have a Plan B if you come out and Plan A doesn't work? The Irish


police got a 500-pound bomb. Northern Ireland is supposed to be


sorted and calm and peaceful. We are a good way down the road and it


is not. It is not as bothersome as it was. What happens? Are you


prepared to go back into Afghanistan?


John Denham? We cannot say, as you ask us to, yes, we will always go


in every where and sort it out. "sorting it out" is enormously


difficult. What we must not forget is that Afghanistan was the place


where with total freedom Al-Qaeda was able to plan the attacks on the


United States of America. I just think it is inconceivable that the


world could watch the attack on the Twin Towers and say, "We will do


nothing about where the place that Al-Qaeda operated from" and the


soldiers that have been talked of have enabled this country to make


that difference. We owe it to them now to move on because that was ten


years ago. Nobody should say we should never have gone in there in


the first place. How then would we Qaeda? Let's go on to another


question. We have ten minutes left. Lucy Bellingham? Does the visit of


the Chinese Prime Minister this week mean we are prepared to ignore


China's human rights issues? Does the visit of the Chinese Prime


Minister who landed here in Birmingham and went to Longbridge


to the plant that builds MGs which are made here, does this visit mean


we are prepared to ignore China's human rights issues? Christine


Blower? I'm not. Human rights is a very significant issue for us. We


genuinely believe that it is important that we engage


constructively with other countries but also engaging constructively


means if there are human rights abuses, you have to draw them to


the attention of that leader. you do a trade agreement of �1.4


billion with a clear conscience? is hard for me to see how you would


do that if you were not making very clear statements about what it is


to have a free society. So you don't ignore but you don't allow it


to change your behaviour? What I am saying is that it has to be a


precursor that we understand what human rights would look like in


China and we press them to do something about it. You went with


David Cameron to China, Richard Lambert? Yes. What is your view?


think the question is the wrong way round, the question is are we


places too much emphasis on human rights with our discussions with


the Chinese? When Premier Wen was here he was visibly furious at the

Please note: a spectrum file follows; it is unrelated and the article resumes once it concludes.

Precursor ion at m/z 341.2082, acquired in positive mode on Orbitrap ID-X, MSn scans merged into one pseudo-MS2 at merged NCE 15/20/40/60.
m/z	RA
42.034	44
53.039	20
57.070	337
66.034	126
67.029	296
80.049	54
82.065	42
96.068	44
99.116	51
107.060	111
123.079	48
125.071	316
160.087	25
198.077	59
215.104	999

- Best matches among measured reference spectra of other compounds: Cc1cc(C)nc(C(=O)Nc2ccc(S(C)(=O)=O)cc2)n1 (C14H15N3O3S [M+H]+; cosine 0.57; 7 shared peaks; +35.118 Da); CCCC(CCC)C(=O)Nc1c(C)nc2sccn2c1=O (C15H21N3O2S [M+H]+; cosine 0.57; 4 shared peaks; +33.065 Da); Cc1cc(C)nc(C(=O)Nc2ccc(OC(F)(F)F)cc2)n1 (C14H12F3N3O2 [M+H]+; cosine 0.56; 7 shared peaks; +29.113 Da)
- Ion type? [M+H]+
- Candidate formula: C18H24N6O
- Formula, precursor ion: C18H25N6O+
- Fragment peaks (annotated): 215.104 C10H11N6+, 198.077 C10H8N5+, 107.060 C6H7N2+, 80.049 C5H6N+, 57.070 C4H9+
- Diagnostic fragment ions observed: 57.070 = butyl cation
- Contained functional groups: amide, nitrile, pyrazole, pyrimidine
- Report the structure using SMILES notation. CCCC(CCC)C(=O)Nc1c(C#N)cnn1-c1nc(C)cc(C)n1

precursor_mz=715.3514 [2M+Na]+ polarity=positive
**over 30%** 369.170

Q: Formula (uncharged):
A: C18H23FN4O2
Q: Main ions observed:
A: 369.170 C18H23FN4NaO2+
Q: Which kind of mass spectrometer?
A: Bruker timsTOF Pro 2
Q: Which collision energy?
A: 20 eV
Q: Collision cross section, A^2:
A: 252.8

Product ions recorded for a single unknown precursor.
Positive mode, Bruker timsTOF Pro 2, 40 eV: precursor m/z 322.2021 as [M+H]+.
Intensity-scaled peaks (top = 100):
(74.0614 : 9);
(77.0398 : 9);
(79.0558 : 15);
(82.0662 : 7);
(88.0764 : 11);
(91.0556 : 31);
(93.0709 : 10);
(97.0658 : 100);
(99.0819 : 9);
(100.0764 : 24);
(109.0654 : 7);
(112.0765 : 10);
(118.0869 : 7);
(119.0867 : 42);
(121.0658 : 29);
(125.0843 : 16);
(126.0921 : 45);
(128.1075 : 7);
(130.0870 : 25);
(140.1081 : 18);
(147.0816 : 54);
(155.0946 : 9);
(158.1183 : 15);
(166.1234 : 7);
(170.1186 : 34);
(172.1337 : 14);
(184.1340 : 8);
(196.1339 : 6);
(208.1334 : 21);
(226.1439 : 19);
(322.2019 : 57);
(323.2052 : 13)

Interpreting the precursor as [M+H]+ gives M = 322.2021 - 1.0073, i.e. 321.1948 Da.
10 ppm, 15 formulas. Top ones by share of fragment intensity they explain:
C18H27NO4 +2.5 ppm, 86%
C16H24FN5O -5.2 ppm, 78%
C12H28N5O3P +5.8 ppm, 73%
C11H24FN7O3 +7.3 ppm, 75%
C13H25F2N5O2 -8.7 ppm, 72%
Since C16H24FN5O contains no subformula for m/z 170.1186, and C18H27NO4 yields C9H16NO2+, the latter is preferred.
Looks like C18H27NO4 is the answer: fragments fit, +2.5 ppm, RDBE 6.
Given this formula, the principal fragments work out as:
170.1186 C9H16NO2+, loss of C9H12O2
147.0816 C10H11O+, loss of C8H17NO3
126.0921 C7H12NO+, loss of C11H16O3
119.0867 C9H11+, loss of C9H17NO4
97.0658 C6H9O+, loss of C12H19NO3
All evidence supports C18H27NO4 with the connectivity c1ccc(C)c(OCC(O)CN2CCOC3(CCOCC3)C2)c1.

Prime Minister's approach on these issues. He made a point of signing


quite small contracts here and buzzing off to Germany and signing


contracts which were ten times the value which has implications for


British jobs. Are you saying that the Chinese Prime Minister


deliberately refused to sign trade deals with us which he was prepared


to sign with Germany because Chancellor Merkel kept her mouth


shut? More or less. The deals that were done here were modest, the


deals that were done in Germany were substantial. What kind of


deals are they? They own Longbridge? In Germany they were


big investments in green technologies. I think, just to


correct a misunderstanding, I think that the Prime Minister was right


to express his views forcefully on human rights. He was right to do


that. I don't think we should say that he didn't. The consequences


are that in his parting press conference the Chinese Premier


spoke very... I thought you began by saying we make too much of human


rights and we lose trade as a result. Isn't that what he said?


What I was saying is in this visit, this week, the issue was that the


Chinese were very upset about the position we took on human rights


which I think the Prime Minister was right to take but it was not


cost-free and it was not the case that had he taken a different view


the outcomes would have been different. Polly Toynbee? We always


have to say the right thing about human rights knowing it will have


very little effect, except perhaps bad effect on our trading


relationships. We have to try, but we also have to know that in our


dealings around the world we are always going to be hypocritical. If


we went about invading every country whose human rights were


being abused, we would be at war everywhere. We can't do that. We


know we always have to be contained by what is possible. I think it is


right that we should stand up to China rather than simply say we are


open for business never mind the consequences. But we should be


aware that we are never going to be all that honest. We can't be that


honest. The woman in the centre? Richard said the Prime Minister did


express his views quite forcefully. The most forcible ways would be to


refuse to trade with China. If you strip it down, by trading with a


country that has such bad human rights abuses we are funding those


abuses and a government that has no regard for the rights of its people.


Would you stop all imports from China? What would you do about


Longbridge? I think really there's too much emphasis placed on


international trade and I know it is important because we should be


looking more at how we can increase trade within our economy? The lady


is deluding herself if she thinks we are funding China. APPLAUSE


idea we are funding China, the truth is that China is funding much


of the West and most of the American deficit. This is going to


be very shortly the world's biggest economy. The idea that we should


deal with it by turning our back on it and somehow that will make the